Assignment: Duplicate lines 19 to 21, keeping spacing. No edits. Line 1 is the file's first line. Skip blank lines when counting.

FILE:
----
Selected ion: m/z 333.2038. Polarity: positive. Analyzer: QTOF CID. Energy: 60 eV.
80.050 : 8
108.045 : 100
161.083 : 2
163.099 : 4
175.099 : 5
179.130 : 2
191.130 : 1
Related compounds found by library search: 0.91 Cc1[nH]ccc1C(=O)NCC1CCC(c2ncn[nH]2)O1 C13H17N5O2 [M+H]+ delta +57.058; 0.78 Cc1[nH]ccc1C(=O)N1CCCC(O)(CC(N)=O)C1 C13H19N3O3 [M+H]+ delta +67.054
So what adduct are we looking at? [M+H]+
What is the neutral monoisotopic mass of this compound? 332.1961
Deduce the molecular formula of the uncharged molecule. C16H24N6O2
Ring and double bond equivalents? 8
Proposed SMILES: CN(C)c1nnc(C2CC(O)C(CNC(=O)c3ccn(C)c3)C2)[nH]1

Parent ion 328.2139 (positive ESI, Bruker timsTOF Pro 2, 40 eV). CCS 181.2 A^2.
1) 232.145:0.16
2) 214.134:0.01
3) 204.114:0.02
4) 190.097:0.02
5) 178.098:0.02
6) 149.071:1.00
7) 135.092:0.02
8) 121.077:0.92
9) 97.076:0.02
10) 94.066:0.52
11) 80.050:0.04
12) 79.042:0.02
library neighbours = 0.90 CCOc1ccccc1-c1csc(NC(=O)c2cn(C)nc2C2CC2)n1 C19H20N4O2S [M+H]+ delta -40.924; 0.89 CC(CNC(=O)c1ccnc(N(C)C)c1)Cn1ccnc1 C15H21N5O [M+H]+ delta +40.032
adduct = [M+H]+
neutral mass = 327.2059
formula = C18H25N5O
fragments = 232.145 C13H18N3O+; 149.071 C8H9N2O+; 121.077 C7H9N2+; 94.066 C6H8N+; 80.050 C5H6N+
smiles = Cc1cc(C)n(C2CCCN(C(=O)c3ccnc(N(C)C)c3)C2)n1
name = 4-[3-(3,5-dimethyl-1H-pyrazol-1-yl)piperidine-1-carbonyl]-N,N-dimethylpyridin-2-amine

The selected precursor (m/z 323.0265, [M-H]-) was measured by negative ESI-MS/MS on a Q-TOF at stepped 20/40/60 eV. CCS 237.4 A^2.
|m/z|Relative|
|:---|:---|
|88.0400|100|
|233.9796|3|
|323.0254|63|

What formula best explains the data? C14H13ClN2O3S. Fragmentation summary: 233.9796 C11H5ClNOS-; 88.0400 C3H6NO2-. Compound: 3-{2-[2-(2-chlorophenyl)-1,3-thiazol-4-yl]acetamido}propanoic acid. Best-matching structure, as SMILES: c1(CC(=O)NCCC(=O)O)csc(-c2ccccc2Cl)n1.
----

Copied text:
4) 190.097:0.02
5) 178.098:0.02
6) 149.071:1.00